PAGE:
One of the R OpenSci ozunconference 2018 projects was all about gganimate. The guys and gals dubbed this project learngganimate and dedicated an expansive GitHub repository to it. As part of this project, they created some — let’s call it — very creative GIFS.

One of their GIFs I particularly liked, copied below. Using the OpenSci syn package they looked up synonyms for cool and printed those in some nice colors.

On GitHub, you can find the original code for this project. However, I didn’t get it working on my machine — due to recent updates to the gganimate package — so I had to create my own version, which you find below.

devtools::install_github("ropenscilabs/syn") # only needed for first-time install
devtools::install_github('thomasp85/gganimate') # install the most recent version of gganimate

library(syn)
library(ggplot2)
library(gganimate)
library(dplyr)

set.seed(1) # for reproducibility purposes

synonyms <- syn("great") # store synonyms for your word of chosing

n = 15 # number of synonyms to sample
time = 3 # their position in the plot as well as the duration of their display

# generate dataframe with random synonyms sentences and assigned locations
sentences_df <- data_frame(
sentence = paste("#rstats ==", sample(synonyms, n), "!!")
, x = time
, y = seq(time, time * n, time)
)

# generate the actual plot
ggplot(sentences_df,
aes(x, -y,
label = sentence,
group = sentence,
fill = sentence)) +
geom_label(size = 10, colour = "white", label.size = 0.3) +
transition_components(id = sentence, time = y,
enter_length = n * time + time ,
exit_length = n * time + time) +
scale_fill_viridis_d() +
theme_void() +
theme(legend.position = "none") ->
plot1

# animate the plot
animate(plot1, nframes = n * time + time)

This code renders the following GIF:

Try to play around with the code to change the GIF:

  • Change the set.seed argument to get different synonyms in there,
  • Change the n to include more or less words,
  • Change the x and y variables to position the labels differently,
  • Change the size, colour, and fill of the geom_label function to change the label design,
  • Or change the transition_components arguments to change the display timing.

Moreover, you could change the sentence variable to something to motivate yourself. For instnace, in the following code, I changed it to include my name, and synonyms for the word good. Moreover, I picked a different gganimate function — transition_time — to display the labels according to a different pattern.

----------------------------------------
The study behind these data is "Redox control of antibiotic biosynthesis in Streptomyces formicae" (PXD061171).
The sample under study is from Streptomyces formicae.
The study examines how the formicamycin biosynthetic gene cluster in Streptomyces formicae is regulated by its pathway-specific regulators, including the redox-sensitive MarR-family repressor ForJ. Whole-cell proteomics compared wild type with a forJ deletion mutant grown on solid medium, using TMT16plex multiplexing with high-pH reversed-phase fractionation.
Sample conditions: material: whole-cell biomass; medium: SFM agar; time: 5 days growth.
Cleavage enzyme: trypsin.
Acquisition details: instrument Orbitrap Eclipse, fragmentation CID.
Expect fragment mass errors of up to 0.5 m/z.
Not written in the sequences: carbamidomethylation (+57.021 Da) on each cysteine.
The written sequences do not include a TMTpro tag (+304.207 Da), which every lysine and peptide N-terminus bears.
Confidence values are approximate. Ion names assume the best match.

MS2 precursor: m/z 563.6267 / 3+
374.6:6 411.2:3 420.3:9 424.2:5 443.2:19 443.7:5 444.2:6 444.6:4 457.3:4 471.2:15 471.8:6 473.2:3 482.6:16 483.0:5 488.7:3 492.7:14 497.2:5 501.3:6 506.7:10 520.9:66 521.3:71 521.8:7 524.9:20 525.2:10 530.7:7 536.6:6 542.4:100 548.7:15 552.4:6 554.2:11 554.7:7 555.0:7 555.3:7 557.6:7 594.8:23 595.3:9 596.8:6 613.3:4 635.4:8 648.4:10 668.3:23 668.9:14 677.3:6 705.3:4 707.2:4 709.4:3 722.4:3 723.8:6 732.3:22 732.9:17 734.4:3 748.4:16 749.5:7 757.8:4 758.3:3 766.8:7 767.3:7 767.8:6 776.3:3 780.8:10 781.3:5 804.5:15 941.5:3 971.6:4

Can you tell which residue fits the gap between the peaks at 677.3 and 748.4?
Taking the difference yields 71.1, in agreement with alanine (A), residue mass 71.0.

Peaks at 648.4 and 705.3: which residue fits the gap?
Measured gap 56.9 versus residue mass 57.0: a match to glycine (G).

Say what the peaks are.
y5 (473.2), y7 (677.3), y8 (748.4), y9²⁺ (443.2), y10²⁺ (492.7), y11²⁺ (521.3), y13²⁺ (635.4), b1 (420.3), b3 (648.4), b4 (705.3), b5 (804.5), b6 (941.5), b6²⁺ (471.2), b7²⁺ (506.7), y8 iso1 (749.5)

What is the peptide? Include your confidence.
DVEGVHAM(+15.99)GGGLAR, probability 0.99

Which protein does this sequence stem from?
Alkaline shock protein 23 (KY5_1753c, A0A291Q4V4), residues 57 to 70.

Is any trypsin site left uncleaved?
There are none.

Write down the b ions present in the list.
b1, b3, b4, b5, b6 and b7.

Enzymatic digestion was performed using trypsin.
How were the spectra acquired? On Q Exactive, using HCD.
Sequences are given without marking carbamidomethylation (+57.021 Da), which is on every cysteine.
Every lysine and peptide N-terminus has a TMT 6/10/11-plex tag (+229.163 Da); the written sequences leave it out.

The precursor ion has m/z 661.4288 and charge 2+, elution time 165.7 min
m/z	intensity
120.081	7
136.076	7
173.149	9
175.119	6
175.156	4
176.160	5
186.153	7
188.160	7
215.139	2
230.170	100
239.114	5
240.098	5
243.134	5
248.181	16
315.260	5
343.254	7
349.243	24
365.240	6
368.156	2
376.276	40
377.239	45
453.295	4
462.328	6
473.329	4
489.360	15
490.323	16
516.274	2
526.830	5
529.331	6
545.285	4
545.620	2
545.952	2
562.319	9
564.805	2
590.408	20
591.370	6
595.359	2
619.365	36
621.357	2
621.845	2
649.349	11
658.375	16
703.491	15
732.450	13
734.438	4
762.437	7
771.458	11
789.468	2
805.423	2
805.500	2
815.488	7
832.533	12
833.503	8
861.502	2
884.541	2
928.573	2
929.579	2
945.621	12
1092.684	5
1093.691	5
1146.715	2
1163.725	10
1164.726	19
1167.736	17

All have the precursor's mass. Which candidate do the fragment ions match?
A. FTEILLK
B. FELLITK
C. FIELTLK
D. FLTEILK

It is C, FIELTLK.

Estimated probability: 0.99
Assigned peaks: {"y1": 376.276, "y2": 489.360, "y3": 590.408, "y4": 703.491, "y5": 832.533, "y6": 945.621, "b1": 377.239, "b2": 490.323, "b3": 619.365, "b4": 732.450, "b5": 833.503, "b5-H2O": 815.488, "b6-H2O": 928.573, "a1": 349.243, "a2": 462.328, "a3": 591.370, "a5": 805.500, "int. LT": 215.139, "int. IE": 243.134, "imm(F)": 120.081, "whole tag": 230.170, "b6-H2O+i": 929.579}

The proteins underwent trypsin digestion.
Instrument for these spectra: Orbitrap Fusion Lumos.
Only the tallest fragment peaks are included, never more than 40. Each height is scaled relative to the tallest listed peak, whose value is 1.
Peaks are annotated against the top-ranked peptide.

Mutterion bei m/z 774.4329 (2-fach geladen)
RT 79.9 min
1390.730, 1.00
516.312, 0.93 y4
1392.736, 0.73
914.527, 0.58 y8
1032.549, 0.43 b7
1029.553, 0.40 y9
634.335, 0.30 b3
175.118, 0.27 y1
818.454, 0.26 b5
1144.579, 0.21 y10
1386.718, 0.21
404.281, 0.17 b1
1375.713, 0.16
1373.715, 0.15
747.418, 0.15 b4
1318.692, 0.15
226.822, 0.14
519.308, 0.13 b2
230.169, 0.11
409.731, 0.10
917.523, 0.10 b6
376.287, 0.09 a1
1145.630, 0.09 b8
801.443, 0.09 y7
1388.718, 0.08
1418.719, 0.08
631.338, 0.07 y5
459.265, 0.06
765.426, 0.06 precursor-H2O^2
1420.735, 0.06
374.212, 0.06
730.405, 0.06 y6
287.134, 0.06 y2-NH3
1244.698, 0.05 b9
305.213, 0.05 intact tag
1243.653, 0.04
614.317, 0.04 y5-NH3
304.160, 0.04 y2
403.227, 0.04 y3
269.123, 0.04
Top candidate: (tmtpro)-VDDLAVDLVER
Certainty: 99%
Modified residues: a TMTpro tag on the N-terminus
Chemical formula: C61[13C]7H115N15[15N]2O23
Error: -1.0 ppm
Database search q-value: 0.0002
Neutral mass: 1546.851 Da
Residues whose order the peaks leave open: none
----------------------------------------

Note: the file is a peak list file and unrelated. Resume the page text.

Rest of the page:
set.seed(2) # for reproducibility purposes

# generate dataframe with random synonyms sentences and assigned locations
sentences_df <- data_frame(
sentence = paste0("Paul is ", sample(syn("good"), n), "!")
, x = time
, y = seq(time, time * n, time)
)

# generate the actual plot
ggplot(sentences_df,
aes(x, -y,
label = sentence,
group = sentence,
fill = sentence)) +
geom_label(size = 10, colour = "white", label.size = 0.3) +
transition_time(time = y) +
scale_fill_viridis_d() +
theme_void() +
theme(legend.position = "none") ->
plot2

# animate the plot
animate(plot2, nframes = n * time + time)

I think the result is very pleasing, comforting, and positive! Except maybe for the dinkum bit, but fortunately neither I or thesaurus.com know what that means, so it might as well be positive : )

If you go about creating your own animations, you can save them using the save_animation function of the gganimate package. Good luck!


PS. The code to generate the GIF at the top of this blog is posted below. It uses another gganimate function called transition_states:

set.seed(3) # for reproducibility purposes

time = 5
n = 5

# generate dataframe with random synonyms sentences and assigned locations
sentences_df <- data_frame(
sentence = paste0("You are ", sample(syn("amazing"), n), "!")
, x = runif(n)
, y = seq(time, time * n, time)
)

# generate the actual plot
ggplot(sentences_df,
aes(x, -y,
label = sentence,
group = sentence,
fill = sentence)) +
geom_label(size = 12, colour = "white", label.size = 0.5) +
transition_states(states = sentence, transition_length = time, state_length = time) +
theme_void() +
theme(legend.position = "none") +
coord_cartesian(xlim = c(-0.5, 1.5)) ->
plot3

# animate the plot
animate(plot3, nframes = n * time + time)